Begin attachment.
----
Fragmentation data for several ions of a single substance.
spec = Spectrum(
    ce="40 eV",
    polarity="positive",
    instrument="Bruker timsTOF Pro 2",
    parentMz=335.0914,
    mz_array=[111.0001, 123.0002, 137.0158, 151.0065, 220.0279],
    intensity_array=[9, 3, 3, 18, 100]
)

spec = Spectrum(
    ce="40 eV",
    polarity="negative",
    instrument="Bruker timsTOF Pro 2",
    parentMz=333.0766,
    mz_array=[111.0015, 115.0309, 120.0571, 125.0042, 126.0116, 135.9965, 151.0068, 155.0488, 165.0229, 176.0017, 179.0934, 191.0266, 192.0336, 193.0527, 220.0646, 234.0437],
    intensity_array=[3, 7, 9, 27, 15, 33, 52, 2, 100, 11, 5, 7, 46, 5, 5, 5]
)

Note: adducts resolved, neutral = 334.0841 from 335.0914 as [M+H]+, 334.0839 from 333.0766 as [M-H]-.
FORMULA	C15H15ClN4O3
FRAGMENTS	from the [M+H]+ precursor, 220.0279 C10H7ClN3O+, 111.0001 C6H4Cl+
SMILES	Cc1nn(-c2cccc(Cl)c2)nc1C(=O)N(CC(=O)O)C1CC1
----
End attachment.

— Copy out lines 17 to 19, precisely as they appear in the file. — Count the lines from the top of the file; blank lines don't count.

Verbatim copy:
)

Note: adducts resolved, neutral = 334.0841 from 335.0914 as [M+H]+, 334.0839 from 333.0766 as [M-H]-.
FORMULA	C15H15ClN4O3